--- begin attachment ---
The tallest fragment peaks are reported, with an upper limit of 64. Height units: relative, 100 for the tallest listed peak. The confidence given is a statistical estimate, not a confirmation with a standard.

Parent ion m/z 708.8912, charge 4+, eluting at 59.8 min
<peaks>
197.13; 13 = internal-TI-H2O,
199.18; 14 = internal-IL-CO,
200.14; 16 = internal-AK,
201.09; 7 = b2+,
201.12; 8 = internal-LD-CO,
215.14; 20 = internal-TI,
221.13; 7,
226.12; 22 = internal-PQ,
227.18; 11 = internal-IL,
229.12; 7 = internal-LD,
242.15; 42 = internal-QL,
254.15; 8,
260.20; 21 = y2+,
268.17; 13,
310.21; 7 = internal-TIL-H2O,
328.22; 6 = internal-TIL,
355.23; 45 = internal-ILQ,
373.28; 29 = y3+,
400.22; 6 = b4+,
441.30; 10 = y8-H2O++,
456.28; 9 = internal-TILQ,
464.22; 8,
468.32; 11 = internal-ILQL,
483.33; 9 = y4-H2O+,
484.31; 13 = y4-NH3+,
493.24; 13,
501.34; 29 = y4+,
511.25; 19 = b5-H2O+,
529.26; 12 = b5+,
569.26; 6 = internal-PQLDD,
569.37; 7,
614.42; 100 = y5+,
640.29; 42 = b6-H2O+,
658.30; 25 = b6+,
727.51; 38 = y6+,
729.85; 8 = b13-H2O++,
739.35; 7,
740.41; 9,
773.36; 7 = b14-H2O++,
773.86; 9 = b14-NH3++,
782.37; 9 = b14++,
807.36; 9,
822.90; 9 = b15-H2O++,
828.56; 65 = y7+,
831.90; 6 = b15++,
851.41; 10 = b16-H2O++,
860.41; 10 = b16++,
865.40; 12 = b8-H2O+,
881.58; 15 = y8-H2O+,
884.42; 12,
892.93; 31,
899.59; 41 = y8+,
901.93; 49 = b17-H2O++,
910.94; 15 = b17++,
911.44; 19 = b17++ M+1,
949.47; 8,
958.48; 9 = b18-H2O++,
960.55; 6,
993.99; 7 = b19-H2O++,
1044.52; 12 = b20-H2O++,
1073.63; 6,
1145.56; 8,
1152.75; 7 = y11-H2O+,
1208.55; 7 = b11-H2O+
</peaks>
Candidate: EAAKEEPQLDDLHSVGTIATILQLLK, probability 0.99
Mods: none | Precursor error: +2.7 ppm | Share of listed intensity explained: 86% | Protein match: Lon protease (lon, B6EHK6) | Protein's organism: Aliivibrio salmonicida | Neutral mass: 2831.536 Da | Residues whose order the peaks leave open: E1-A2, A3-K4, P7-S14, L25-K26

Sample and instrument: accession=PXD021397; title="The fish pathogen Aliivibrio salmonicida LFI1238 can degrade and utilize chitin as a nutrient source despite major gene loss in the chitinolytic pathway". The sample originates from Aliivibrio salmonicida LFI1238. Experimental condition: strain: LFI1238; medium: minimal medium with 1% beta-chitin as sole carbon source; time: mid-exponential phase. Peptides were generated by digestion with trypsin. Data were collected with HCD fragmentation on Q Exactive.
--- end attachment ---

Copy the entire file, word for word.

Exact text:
The tallest fragment peaks are reported, with an upper limit of 64. Height units: relative, 100 for the tallest listed peak. The confidence given is a statistical estimate, not a confirmation with a standard.

Parent ion m/z 708.8912, charge 4+, eluting at 59.8 min
<peaks>
197.13; 13 = internal-TI-H2O,
199.18; 14 = internal-IL-CO,
200.14; 16 = internal-AK,
201.09; 7 = b2+,
201.12; 8 = internal-LD-CO,
215.14; 20 = internal-TI,
221.13; 7,
226.12; 22 = internal-PQ,
227.18; 11 = internal-IL,
229.12; 7 = internal-LD,
242.15; 42 = internal-QL,
254.15; 8,
260.20; 21 = y2+,
268.17; 13,
310.21; 7 = internal-TIL-H2O,
328.22; 6 = internal-TIL,
355.23; 45 = internal-ILQ,
373.28; 29 = y3+,
400.22; 6 = b4+,
441.30; 10 = y8-H2O++,
456.28; 9 = internal-TILQ,
464.22; 8,
468.32; 11 = internal-ILQL,
483.33; 9 = y4-H2O+,
484.31; 13 = y4-NH3+,
493.24; 13,
501.34; 29 = y4+,
511.25; 19 = b5-H2O+,
529.26; 12 = b5+,
569.26; 6 = internal-PQLDD,
569.37; 7,
614.42; 100 = y5+,
640.29; 42 = b6-H2O+,
658.30; 25 = b6+,
727.51; 38 = y6+,
729.85; 8 = b13-H2O++,
739.35; 7,
740.41; 9,
773.36; 7 = b14-H2O++,
773.86; 9 = b14-NH3++,
782.37; 9 = b14++,
807.36; 9,
822.90; 9 = b15-H2O++,
828.56; 65 = y7+,
831.90; 6 = b15++,
851.41; 10 = b16-H2O++,
860.41; 10 = b16++,
865.40; 12 = b8-H2O+,
881.58; 15 = y8-H2O+,
884.42; 12,
892.93; 31,
899.59; 41 = y8+,
901.93; 49 = b17-H2O++,
910.94; 15 = b17++,
911.44; 19 = b17++ M+1,
949.47; 8,
958.48; 9 = b18-H2O++,
960.55; 6,
993.99; 7 = b19-H2O++,
1044.52; 12 = b20-H2O++,
1073.63; 6,
1145.56; 8,
1152.75; 7 = y11-H2O+,
1208.55; 7 = b11-H2O+
</peaks>
Candidate: EAAKEEPQLDDLHSVGTIATILQLLK, probability 0.99
Mods: none | Precursor error: +2.7 ppm | Share of listed intensity explained: 86% | Protein match: Lon protease (lon, B6EHK6) | Protein's organism: Aliivibrio salmonicida | Neutral mass: 2831.536 Da | Residues whose order the peaks leave open: E1-A2, A3-K4, P7-S14, L25-K26

Sample and instrument: accession=PXD021397; title="The fish pathogen Aliivibrio salmonicida LFI1238 can degrade and utilize chitin as a nutrient source despite major gene loss in the chitinolytic pathway". The sample originates from Aliivibrio salmonicida LFI1238. Experimental condition: strain: LFI1238; medium: minimal medium with 1% beta-chitin as sole carbon source; time: mid-exponential phase. Peptides were generated by digestion with trypsin. Data were collected with HCD fragmentation on Q Exactive.